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First Republic Plummet Nearly 50%, for the 2nd Time This Week, Over Possible FDIC Receivership

First Republic Bank shares fell nearly 50% over a report on possible takeover by FDIC.

After a report stated that the troubled lender was most likely going to be placed under the supervision of the United States Federal Deposit Insurance Corporation (FDIC), First Republic Bank shares fell once more to a record low on Friday, losing nearly 50% of their value.  

Since the bank disclosed earlier this week that it had lost more than $100 billion in deposits in the first quarter, the stock has been in a free fall. Fears of a bank run, since a sizable amount of the lender’s deposits are uninsured, caused the bank’s stock market value to drop by over 80% earlier in March as well. Trading eventually came to an end on Friday as rumours of a takeover by regulators grew. 

First Republic’s plunge has wiped out more than $21 billion in market value this year, making it the smallest S&P 500 Index member by value. The shares of the bank fell to an all-time low of $3.09 as of 11.44 am in New York and closed at $3.51 apiece, 43.3% lower from the previous close. 

This occurred after shares previously increased by as much as 6.6% on news of talks to develop a strategy for the bank. Meetings were scheduled between US authorities, and the FDIC, Treasury Department, and Federal Reserve were in charge of setting them up, according to unnamed sources. Most likely, First Republic Bank will be placed under FDIC receivership.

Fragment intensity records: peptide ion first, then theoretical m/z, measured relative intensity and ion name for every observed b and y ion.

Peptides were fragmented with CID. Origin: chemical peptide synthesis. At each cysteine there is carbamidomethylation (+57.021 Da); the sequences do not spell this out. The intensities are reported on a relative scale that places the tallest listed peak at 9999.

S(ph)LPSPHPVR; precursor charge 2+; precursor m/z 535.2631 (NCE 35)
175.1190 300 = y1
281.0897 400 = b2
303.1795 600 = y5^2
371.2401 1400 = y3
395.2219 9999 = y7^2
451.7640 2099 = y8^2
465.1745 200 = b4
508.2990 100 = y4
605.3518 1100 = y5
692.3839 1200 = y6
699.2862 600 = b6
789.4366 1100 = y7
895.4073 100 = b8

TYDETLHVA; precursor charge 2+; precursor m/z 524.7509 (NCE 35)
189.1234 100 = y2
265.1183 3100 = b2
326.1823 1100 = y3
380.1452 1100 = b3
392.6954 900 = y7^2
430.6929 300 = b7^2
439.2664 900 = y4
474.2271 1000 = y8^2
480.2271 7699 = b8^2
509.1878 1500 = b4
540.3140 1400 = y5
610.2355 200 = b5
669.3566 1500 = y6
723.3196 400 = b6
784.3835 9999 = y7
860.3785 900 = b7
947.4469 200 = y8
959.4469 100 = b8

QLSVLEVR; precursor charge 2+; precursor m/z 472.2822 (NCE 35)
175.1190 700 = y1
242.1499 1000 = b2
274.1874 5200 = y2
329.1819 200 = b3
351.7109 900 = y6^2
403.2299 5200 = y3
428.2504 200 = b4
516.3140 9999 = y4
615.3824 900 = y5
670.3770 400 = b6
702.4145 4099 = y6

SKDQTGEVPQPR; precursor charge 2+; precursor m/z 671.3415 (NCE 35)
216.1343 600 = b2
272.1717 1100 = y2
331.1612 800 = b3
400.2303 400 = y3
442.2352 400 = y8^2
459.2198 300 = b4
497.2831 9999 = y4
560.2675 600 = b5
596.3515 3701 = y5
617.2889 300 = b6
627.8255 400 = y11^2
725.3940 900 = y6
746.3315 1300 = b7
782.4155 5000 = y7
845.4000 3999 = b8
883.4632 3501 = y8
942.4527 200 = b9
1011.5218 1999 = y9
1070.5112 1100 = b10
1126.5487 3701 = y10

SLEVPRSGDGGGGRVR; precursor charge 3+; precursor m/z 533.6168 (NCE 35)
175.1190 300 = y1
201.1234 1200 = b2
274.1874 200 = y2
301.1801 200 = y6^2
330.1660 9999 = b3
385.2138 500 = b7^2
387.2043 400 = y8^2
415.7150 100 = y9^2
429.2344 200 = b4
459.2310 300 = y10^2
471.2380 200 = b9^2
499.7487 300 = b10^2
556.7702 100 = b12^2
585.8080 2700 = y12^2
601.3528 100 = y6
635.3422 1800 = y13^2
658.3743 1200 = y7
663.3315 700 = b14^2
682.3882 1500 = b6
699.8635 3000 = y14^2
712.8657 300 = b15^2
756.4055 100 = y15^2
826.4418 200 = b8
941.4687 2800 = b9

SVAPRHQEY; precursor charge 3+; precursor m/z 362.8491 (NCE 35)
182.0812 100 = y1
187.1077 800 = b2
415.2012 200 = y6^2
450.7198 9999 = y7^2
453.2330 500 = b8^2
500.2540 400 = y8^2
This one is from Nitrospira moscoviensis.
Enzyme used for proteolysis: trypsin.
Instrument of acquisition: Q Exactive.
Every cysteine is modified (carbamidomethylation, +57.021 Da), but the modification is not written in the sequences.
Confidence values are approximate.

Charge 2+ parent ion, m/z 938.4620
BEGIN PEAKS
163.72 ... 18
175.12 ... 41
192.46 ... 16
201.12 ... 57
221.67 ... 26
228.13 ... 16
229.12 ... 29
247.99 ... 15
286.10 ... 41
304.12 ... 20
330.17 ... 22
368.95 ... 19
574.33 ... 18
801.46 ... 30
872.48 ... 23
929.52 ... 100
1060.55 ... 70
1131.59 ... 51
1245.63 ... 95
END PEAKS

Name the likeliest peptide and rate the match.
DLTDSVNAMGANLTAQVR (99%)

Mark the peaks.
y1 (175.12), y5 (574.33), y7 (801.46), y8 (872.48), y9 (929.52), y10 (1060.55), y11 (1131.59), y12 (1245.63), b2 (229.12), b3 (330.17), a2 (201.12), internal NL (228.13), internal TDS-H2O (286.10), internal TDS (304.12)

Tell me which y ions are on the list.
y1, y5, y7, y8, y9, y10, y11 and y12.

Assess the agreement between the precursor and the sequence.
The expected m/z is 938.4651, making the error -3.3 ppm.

To support the First Republic, several of the biggest US banks have already put up $30 billion in deposits, and they have shied away from getting more involved and possibly pouring good money after bad.

The bank revealed figures on Monday that showed how precarious its position had grown as a result of the demise of SVB and Signature Bank. Although the bank’s executives stated that it has a sufficient amount of cash reserves, this does not seem to have greatly reassured the general population. In the first quarter, customers withdrew $102 billion in deposits, more than half of the $176 billion it held at the end of 2022, according to the financial report. The Federal Reserve and government-backed lending organisations accounted for the majority of the $92 billion in borrowings the bank made in the first quarter. 

Ever since the failure of SVB sparked worries about the stability of other regional banks in the US, First Republic has been under pressure. First Republic is expected to incur losses for at least a year as a result of having to pay more for funding than many of its assets are worth. 

Additionally, First Republic had stated that it intended to reduce its workforce by as much as a quarter and reduce executive compensation by an unspecified amount.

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